North Haven Party candidates, James Davis, Dianne Skilbred, Tommy John Schiavoni, and Jeff Sander, are running unopposed.
By Stephen J. Kotz
Election Day promises to be a quiet one in North Haven Village, where Mayor Jeff Sander and his North Haven Party colleagues, Dianne Skilbred, James Davis, and Tommy John Schiavoni are running unopposed.
Voting takes place on Tuesday, June 17, from noon to 9 p.m. at Village Hall on Ferry Road.
Mr. Sander, who became mayor a year ago when Laura Nolan resigned, said on Tuesday, “North Haven is a small village without a lot of issues.”
But one of them is deer.
“We are going to continue to focus on trying to keep the herd down so it is not a significant problem to people,” he said. He said the village would continue to pursue seasonal hunting, explore contraception and seek state aid to put in 4-Posters, which are feeding stations that apply anti-tick insecticide to a deer’s head and neck when it stops to eat.
Another focus will be on a growing problem with helicopter noise. Mr. Sander said as efforts have been made to reduce helicopter flights over Noyac and parts of East Hampton Town, North Haven residents have been forced to put up with a growing number of flights over their homes.
“They have been unsuccessful in trying to reroute the noise,” said Mr. Sander, who added that he hoped to schedule a meeting with airport officials to discuss his concerns.
“North Haven exists because it is all about zoning and the code,” he said. “We want to make sure we continue to look at what we have in place and make sure the process for getting things done is fair, equitable, and makes sense.”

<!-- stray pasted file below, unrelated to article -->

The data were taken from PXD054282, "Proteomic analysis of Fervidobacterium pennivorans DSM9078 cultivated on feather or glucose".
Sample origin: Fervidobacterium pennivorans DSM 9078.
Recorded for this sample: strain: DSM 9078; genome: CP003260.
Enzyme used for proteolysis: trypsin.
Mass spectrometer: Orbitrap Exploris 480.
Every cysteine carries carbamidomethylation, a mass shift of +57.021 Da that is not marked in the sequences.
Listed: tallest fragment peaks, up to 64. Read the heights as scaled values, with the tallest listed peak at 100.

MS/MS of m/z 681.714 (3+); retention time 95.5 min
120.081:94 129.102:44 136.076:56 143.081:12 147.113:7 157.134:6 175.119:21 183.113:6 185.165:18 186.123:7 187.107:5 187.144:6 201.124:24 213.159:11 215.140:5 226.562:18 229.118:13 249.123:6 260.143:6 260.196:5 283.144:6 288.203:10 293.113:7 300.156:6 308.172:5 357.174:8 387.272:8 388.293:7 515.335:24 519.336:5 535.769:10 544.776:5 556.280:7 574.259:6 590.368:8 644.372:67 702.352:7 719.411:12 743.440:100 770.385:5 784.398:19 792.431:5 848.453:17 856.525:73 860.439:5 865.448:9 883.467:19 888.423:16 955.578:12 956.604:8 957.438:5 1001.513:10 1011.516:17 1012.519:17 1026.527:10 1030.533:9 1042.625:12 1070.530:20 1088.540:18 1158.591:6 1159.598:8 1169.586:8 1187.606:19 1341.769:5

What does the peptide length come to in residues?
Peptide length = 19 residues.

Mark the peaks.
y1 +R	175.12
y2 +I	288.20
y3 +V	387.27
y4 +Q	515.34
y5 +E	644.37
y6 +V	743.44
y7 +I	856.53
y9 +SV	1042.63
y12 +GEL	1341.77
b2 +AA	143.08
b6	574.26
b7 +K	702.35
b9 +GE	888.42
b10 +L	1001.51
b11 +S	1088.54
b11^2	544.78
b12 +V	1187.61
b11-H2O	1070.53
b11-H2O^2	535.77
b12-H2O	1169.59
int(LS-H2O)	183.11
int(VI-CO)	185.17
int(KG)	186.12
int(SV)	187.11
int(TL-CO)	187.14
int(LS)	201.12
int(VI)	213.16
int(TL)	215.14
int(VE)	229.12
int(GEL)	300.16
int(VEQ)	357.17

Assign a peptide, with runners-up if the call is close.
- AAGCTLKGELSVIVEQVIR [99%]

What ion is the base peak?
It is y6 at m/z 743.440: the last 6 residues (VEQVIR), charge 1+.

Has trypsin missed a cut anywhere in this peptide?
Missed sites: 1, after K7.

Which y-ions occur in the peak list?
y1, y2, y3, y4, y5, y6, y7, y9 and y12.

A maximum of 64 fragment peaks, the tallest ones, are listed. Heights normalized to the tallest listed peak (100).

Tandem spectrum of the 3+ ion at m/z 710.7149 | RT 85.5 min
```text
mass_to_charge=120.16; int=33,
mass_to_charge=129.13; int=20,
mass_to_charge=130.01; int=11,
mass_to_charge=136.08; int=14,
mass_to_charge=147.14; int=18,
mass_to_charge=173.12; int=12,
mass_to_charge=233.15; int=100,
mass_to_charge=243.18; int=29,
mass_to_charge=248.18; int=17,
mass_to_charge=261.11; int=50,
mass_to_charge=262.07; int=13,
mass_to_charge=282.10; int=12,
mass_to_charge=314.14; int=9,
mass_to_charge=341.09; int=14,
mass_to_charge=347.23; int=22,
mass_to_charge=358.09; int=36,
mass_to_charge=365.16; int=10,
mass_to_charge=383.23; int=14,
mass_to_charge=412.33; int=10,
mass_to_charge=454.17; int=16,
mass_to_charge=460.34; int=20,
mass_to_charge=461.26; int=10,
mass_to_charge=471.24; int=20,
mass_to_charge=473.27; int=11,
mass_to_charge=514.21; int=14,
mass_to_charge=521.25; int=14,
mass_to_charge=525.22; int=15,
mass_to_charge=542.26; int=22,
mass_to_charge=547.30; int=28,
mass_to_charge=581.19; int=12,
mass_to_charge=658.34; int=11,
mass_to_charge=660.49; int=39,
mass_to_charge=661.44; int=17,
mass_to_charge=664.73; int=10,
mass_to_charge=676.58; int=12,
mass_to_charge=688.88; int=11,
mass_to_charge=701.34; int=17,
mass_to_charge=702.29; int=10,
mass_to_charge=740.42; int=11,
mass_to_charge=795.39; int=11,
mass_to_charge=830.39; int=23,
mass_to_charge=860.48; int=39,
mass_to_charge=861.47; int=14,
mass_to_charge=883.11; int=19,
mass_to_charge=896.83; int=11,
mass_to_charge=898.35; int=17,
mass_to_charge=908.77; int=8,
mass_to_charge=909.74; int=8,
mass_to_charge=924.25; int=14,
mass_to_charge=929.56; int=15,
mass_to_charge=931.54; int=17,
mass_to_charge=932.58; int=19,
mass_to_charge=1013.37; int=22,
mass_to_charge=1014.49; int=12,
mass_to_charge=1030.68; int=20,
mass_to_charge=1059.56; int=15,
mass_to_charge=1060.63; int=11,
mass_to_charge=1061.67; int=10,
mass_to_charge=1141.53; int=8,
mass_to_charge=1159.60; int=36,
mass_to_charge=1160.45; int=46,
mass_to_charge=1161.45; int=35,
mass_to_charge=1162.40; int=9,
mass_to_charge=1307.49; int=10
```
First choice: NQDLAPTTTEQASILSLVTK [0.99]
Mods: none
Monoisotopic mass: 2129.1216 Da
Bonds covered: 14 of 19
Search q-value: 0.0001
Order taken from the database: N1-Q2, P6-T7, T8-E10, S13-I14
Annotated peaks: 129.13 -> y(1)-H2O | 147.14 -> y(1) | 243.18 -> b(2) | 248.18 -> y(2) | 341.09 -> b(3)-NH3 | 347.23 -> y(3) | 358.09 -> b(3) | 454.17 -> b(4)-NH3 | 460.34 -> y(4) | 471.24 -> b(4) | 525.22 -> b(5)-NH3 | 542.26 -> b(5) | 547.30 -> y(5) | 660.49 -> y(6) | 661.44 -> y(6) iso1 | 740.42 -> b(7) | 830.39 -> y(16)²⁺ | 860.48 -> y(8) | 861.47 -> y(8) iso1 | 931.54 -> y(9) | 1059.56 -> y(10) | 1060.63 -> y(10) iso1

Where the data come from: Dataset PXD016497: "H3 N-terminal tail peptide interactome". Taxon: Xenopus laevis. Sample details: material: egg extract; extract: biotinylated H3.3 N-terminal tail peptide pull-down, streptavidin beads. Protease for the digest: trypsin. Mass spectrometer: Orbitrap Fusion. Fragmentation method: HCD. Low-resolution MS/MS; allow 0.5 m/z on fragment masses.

Ms. Skilbred, who served for 15 years on the North Haven Architectural Review Board, six of them as chairwoman, is seeking her third, two-year term.
“All of us take this job seriously, to preserve the quality of life here,” she said.
Ms. Skilbred is the village’s liaison to the Peconic Estuary Program and has worked to get the village tennis court resurfaced and is now working on updating its playground equipment. She also said she wants to work on getting solar panels installed on the roof of Village Hall.
Like the mayor, she said she wants “to get some peace for our residents by getting the helicopters to fly around” the village. “The only way to do it is to spread it around,” she said of the air traffic at East Hampton Airport. “I documented 55 going over North Haven last weekend and I wasn’t here the whole time.”
Ms. Skilbred agreed that continuing to keep an eye on the deer herd was important, as were efforts to protect the character of the village.
Trustee Jamie Davis, who was appointed to complete Mr. Sander’s term last year, is seeking a one-year term. He served on the ARB for seven years before being appointed.
Mr. Davis cited protecting the character of the village’s neighborhoods, pursing open space purchases, and controlling the deer population as obvious reasons for concern.
He said he would like to work on improving and “modernizing” the way the village communicates with its residents. Too often, he said, residents tell him they have learned about things only after it is too late.
Besides posting things in the newspaper and including them in a village newsletter, he said the village should explore using mass emails to keep residents informed.
He also said overseeing the village’s updated dock law would continue to occupy much of the board’s time in the coming year.
Tommy John Schiavoni, a lifetime resident of the village and a member of the village Zoning Board of Appeals, will join the North Haven Party hopefuls. He will replace Trustee George Butts who did not seek another term.
Mr. Schiavoni, 50, who teaches middle school and high school social studies in the Center Moriches School District, said on Tuesday that he wanted to take a wait-and-see attitude before commenting on issues facing the community.
“I’m looking forward to serving my community,” he said.